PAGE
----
Churches Continue Exodus From PCUSA

(PC USA)The seal of the Presbyterian Church (USA).

The year 2012 is shaping up to be another one of steep membership decline for the Presbyterian Church (U.S.A) as nearly a dozen congregations have already finished their process of separation from the group or are continuing it.

On February 11, congregations in Davenport, Wash. and South Charleston, Ohio were officially dismissed by their presbyteries, concluding a three-year and nine-year process of consideration for the respective churches. Both churches, like many before them, cited theological differences, particularly regarding the ordainment of active homosexuals, as their reasons for leaving.

In a Jan. 23 letter to PCUSA, Lorie Klahn, clerk for Davenport First Presbyterian Church (DFPC), called the denomination's current teachings "alien and inimical to the Christian faith," and referred to the recently passed Amendment 10A as an "abandonment" of PCUSA's "Biblical, historical, (and) Reformed heritage," according to The Layman.

Amendment 10A, which was approved by a majority of PCUSA's presbyteries last May, removes the requirement for ministers to live in "fidelity within the covenant of marriage between a man and a woman or chastity in singleness," effectively allowing for non-celibate homosexuals to be ordained.

Since the passage of the amendment, 38 churches have either left or began the process for considering dismissal from PC(U.S.A), marking the group's largest decline since 2007 where over 57,000 members left the church.

Controversy in 2007 was sparked by a third attempt from the PCUSA's General Assembly (GA), the group's highest governing body, to eliminate the "fidelity and chastity" amendment as well as a motion to remove language concerning "homosexual perversion" from the Heidelberg catechism - a long standing Protestant confessional document dating back to the Reformation. Both of the motions were eventually fulfilled in 2011.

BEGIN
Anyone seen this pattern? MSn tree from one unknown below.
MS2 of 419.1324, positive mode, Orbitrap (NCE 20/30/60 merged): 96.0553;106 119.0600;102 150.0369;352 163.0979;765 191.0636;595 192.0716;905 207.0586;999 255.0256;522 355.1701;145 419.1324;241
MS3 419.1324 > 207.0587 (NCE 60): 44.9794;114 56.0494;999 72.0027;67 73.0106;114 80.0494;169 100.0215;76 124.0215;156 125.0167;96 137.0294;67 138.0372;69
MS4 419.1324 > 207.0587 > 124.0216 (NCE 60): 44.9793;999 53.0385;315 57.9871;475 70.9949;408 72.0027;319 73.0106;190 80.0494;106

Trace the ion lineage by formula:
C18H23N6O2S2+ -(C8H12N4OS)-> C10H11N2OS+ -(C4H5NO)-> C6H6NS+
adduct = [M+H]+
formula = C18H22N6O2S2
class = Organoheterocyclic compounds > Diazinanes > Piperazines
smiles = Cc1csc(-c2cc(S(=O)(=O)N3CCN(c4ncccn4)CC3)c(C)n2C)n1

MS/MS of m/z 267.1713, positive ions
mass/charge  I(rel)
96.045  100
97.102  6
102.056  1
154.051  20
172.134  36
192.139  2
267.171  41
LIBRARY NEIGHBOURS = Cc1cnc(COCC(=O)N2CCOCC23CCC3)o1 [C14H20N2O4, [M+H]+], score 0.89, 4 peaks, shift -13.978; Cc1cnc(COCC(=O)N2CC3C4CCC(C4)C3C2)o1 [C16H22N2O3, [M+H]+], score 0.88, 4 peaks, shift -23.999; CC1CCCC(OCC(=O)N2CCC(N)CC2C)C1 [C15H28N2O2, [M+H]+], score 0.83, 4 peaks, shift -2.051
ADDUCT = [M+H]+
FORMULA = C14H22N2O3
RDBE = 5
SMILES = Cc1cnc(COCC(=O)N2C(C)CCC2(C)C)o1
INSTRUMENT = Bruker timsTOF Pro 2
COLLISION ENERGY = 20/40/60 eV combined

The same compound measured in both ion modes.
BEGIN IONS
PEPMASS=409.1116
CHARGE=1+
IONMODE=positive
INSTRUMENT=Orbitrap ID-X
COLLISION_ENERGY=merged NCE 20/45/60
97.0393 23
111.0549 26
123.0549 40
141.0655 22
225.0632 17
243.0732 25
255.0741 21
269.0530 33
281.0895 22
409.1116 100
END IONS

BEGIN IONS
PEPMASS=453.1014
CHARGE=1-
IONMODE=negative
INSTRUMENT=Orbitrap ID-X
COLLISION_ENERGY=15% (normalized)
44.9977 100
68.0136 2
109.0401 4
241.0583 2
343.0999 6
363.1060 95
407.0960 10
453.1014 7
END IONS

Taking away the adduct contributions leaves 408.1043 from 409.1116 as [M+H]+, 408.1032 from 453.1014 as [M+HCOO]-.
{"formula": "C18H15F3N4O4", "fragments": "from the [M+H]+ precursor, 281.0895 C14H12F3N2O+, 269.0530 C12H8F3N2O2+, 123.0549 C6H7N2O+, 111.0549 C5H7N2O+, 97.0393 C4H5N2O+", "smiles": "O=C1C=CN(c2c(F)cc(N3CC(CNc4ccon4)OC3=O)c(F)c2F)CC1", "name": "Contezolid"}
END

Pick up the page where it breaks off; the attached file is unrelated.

Another controversial issue leading some churches to consider leaving PCUSA is the group's recent adoption of a New Form of Government or "nFOG." Those in support of the new structure have praised the governing "flexibility" it gives in while others accuse it of being too "top down" and diminishing of the individual church's powers.

Pastor Mark Haberman of Knox United Presbyterian Church in Kenmore, NY told PCUSA last July that in adopting nFOG the group had changed "both the theology and polity of the denomination in a manner which is contrary to the beliefs and tenets held and followed by this congregation." On January 22, 2012, Haberman's church voted 148-1 to leave PCUSA.

Over the last decade, more than 130 PCUSA congregations have either left or began the dismissal process from the denomination. Since the 1960's, where the two churches that later merged into PCUSA reported a peak membership of 4.25 million, more than 2 million Presbyterians have decided to find their church home elsewhere.

A majority of the groups leaving the PCUSA have joined the Evangelical Presbyterian Church (EPC), a conservative group that began in 1981, which now has 115,000 members in nearly 300 churches. Others have joined the Presbyterian Church in America or the recently formed Evangelical Covenant Order of Presbyterians. The PCUSA's "gracious dismissal" policy requires that congregations join "another Reformed body" upon leaving the group.

PCUSA still remains the nation's largest Presbyterian denomination and the tenth largest overall group with some 2 million active members. Official membership numbers for 2011 are forthcoming.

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